Every year the European Commission adopts its work programme setting out the list of actions it will take in the year ahead. The work programme informs the public and the EU's co-legislators (Council of the EU and European Parliament) of the Commission's political commitments to present new initiatives, withdraw pending proposals and review existing EU legislation.
The focus of the Commission's work programme for 2018, presented on October 24 2017, is two-fold. First, it sets out a limited number of targeted legislative actions to complete its work in priority policy areas over the coming months. The Commission also stated that it will table all legislative proposals no later than May 2018, this in light of the fact that the Juncker Commission's five-year mandate ends in November 2019, while the present legislature of the European Parliament ends in June 2019.
Secondly, the Commission's work programme presents a number of initiatives that have a more forward-looking perspective up to 2025, and reflect the debate kick-started by Commission President Jean-Claude Juncker's White Paper on the Future of Europe and his September 2017 State of the European Union (SOTEU) address.
"To be stronger, Europe also has to be more efficient. It must be able to act more quickly and decisively in a range of policy areas so that citizens and businesses benefit more immediately from EU law. The Commission will therefore outline how the EU could make use of the so-called 'passerelle clauses' in the current treaties which allow us to move from unanimity to qualified majority voting in certain areas if all Heads of State or government agree to do so. We will do this for internal market matters, as well as for certain foreign policy decisions to ensure the Union is a strong global actor with real weight in the world, while paying particular attention to the consistency and efficiency of these decisions," Juncker said.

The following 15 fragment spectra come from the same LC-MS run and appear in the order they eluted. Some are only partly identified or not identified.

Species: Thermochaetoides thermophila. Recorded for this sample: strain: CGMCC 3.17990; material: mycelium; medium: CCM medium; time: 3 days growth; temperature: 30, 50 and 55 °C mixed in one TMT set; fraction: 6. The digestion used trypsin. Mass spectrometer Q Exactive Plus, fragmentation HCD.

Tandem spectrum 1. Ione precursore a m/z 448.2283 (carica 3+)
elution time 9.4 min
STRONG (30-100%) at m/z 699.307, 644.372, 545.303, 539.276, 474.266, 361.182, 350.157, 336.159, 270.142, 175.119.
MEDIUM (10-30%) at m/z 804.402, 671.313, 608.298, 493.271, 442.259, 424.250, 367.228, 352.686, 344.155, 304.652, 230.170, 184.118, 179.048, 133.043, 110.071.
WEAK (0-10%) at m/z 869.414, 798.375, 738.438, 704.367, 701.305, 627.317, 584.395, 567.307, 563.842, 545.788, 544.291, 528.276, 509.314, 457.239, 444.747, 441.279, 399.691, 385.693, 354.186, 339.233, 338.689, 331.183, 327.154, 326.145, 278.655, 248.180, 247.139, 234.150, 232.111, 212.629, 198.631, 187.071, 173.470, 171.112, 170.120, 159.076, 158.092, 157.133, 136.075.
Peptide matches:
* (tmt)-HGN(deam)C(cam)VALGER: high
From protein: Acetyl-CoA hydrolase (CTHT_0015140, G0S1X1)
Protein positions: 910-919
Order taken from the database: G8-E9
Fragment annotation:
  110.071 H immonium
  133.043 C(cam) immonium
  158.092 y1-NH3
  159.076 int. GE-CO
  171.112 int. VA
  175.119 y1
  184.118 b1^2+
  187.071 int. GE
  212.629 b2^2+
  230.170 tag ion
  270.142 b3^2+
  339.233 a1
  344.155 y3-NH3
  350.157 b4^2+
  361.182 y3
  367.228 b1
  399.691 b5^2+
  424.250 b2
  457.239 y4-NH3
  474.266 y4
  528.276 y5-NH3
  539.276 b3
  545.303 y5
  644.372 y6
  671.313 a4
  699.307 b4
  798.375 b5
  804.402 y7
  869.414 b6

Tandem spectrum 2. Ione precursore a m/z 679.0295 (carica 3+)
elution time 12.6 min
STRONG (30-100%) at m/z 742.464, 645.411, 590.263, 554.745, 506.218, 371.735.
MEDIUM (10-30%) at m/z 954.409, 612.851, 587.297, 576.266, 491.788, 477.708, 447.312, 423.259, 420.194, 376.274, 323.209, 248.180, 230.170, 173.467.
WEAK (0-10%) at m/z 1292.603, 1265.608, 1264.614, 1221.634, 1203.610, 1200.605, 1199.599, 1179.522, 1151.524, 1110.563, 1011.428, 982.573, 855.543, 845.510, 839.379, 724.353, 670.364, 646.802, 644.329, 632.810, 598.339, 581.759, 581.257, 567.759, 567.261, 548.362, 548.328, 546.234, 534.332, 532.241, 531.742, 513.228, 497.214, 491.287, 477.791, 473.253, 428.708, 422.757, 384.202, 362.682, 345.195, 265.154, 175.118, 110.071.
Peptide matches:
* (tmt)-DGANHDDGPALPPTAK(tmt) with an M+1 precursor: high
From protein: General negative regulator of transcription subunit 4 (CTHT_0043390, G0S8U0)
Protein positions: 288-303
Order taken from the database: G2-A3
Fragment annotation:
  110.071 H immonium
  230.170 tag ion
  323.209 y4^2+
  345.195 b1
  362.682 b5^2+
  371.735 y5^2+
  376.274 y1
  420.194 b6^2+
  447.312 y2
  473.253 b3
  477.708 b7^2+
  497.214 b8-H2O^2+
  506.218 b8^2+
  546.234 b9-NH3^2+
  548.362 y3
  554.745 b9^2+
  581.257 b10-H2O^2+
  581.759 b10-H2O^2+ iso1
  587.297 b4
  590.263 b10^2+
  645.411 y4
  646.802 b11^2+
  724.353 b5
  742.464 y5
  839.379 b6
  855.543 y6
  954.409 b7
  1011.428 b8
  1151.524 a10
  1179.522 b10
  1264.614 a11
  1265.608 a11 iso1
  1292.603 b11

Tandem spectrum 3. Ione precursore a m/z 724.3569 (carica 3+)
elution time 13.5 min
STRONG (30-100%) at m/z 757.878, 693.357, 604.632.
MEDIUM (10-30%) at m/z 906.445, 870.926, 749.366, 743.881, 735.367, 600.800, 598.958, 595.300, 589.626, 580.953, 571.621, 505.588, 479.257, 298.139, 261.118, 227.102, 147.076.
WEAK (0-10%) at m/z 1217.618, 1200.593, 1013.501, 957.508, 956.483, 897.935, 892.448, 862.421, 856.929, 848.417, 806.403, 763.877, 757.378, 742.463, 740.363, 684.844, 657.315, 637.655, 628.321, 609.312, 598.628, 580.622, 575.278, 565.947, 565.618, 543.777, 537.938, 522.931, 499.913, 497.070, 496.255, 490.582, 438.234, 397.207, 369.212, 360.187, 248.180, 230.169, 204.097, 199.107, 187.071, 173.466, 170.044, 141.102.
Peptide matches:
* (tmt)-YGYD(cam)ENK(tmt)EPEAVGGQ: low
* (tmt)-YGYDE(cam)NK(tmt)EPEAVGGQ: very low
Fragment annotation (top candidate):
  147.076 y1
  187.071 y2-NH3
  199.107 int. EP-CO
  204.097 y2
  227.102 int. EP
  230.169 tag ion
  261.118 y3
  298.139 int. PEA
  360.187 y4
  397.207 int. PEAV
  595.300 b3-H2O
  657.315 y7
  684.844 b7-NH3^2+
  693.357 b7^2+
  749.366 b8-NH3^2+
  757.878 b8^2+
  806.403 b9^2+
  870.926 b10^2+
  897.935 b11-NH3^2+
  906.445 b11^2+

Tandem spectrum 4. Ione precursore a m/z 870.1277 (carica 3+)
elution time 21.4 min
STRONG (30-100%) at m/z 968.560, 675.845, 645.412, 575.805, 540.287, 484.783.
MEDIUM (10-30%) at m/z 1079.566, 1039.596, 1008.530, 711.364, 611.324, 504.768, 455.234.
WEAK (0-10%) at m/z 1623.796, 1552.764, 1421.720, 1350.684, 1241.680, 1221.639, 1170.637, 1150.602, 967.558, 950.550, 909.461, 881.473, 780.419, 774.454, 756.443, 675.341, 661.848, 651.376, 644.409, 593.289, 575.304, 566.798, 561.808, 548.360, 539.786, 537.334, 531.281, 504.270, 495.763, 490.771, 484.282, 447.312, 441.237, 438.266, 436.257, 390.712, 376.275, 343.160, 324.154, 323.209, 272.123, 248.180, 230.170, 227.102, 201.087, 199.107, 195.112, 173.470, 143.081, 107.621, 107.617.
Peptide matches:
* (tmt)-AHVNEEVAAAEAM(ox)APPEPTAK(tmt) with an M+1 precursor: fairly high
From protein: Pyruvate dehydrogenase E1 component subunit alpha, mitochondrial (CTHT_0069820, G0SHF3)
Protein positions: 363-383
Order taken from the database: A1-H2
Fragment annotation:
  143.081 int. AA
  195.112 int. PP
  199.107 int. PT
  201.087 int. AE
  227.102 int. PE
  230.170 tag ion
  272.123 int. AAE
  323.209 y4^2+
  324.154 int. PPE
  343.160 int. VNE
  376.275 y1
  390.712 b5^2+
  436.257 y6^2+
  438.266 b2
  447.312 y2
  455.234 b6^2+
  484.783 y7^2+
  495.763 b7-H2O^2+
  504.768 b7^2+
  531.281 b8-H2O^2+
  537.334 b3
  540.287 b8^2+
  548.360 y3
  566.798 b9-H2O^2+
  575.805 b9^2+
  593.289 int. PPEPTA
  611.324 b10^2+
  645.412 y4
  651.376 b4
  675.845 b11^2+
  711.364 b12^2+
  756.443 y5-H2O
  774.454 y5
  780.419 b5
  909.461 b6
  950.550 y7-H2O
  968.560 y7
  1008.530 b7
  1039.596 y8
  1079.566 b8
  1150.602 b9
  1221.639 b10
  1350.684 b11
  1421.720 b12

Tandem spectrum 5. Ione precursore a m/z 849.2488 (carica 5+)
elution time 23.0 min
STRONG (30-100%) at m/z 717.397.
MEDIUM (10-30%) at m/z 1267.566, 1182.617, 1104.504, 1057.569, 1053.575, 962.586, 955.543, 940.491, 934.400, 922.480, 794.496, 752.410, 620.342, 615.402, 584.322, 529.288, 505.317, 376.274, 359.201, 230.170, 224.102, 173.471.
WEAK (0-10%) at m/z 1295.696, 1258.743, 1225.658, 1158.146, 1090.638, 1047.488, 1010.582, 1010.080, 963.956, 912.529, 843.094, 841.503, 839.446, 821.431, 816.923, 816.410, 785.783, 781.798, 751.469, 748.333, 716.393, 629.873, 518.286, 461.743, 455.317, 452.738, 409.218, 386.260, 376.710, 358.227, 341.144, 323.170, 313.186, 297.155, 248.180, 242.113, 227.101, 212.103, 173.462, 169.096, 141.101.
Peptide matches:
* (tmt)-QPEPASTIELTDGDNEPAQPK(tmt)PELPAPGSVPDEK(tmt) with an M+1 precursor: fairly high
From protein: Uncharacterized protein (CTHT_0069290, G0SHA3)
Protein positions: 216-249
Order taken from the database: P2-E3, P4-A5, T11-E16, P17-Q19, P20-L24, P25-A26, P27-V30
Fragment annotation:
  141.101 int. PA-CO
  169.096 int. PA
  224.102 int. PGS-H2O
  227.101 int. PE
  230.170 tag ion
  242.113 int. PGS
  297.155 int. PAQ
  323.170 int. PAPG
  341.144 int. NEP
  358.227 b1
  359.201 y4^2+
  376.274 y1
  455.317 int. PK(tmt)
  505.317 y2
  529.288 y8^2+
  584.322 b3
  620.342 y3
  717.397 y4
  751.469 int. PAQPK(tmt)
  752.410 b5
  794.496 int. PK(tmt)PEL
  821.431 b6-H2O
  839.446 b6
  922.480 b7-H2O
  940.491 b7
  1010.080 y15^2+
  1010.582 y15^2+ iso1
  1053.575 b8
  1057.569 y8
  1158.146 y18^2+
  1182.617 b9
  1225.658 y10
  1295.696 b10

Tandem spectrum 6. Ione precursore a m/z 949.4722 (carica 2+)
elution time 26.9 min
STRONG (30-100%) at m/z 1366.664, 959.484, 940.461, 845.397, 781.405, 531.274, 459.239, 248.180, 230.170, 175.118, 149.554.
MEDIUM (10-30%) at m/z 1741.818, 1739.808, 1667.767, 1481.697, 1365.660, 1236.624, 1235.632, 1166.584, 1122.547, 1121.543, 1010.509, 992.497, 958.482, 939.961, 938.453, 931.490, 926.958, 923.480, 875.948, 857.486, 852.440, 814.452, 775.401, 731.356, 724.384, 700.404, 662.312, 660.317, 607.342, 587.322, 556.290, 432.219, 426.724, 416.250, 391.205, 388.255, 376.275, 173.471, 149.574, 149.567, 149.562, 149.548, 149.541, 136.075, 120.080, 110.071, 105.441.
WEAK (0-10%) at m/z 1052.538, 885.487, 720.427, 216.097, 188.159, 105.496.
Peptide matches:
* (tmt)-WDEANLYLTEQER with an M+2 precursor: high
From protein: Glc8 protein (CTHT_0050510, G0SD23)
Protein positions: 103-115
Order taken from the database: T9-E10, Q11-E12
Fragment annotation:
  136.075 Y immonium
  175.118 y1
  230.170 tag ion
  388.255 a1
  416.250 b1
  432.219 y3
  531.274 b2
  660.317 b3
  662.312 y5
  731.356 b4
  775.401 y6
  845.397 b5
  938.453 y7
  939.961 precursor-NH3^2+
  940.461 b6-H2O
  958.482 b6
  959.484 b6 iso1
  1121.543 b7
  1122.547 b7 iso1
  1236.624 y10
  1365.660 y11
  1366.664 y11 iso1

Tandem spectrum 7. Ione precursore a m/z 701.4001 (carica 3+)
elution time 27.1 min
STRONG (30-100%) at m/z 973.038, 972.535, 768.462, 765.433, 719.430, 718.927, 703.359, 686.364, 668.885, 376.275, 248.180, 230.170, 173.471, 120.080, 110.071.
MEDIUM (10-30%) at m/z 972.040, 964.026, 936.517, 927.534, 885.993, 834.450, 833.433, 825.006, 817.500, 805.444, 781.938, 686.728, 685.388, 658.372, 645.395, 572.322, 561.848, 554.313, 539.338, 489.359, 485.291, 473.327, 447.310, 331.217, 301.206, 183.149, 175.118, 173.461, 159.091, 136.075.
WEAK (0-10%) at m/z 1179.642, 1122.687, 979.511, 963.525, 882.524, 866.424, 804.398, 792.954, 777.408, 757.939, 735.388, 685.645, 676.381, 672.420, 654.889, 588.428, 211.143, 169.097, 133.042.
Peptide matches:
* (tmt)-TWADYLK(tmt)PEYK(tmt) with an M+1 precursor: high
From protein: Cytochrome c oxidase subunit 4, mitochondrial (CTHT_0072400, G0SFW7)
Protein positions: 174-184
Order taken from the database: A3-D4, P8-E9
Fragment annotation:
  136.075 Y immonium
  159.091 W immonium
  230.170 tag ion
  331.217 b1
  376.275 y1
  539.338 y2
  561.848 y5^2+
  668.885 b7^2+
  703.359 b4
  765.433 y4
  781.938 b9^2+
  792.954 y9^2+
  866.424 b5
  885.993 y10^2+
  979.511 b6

As part of the Commission's 2018 work programme's drive towards more efficient EU single market law-making, the Commission will present "with a 2025 perspective" in Q3 of 2018 a communication (non-legislative, strategy outline paper) on the possibility of further enhancing the use of qualified majority voting and the legislative procedure in internal market matters on the basis of Article 47(7) of the Treaty of the Functioning of the EU, i.e. the 'passerelle' to which Juncker referred in his SOTEU.
Sven Giegold, German member of the European Parliament (MEP) for the Greens told EU Tax Commissioner Pierre Moscovici on November 28 2017 at the European Parliament, during the final public hearing of the Panama Papers special committee on the Paradise Papers, that "lots of things are blocked in the Council (…): it's a blockade. So what do we do now? Mr. Juncker – and, you repeated it today – opened the debate on the 'passerelle' clause to majority voting. This is totally unrealistic because it needs unanimity to move to majority voting and the same member states blocking everything will then be blocking that as well." Giegold went on to say: "I think you have one tool in your toolbox which you haven't used yet. Why don't you propose the next steps according to Article 116 TFEU which this Parliament has proposed several times. Then you move taxation into majority voting, and we are waiting for that proposal."
Moscovici responded to Giegold that the Commission is looking at the possibility of this legal base and that it will put forward proposals over the next few months. Moscovici added: "We have talked a lot about enhanced cooperation and in the past maybe it hasn't worked but I think we have to harness our tools and be successful."
Enhanced cooperation is another alternative to the present standard Council unanimity voting on tax matters. A minimum of nine participating EU member states in favour of introducing an EU proposal, only among themselves, can do so through enhanced cooperation. The first experiment with enhanced cooperation in the area of taxation is with the EU financial transaction tax, but this has so far proved to be an extremely difficult process going on for five years without a final agreement in sight. The formal EU law requirements for enhanced cooperation are laid down in Article 20 of the TEU and Article 326-334 of the TFEU.
It remains to be seen whether all the EU member states will be prepared to give up more fiscal sovereignty in the coming years, as part of sweeping EU institutional reforms to facilitate EU tax law-making. MEPs for their part see great opportunity in an enhanced role for the European Parliament as co-legislator for the EU on tax policy. The political parties' group coordinators in the European Parliament agreed unanimously on November 28 2017, before the final public hearing of the PANA special committee, to organise a plenary vote by the end of this Parliament (June 2019) for the creation of a permanent EU Parliamentary investigative committee on tax avoidance, tax evasion and money-laundering, or, an EU Parliamentary standing sub-committee on tax policy, similar to what exists in the US Congress.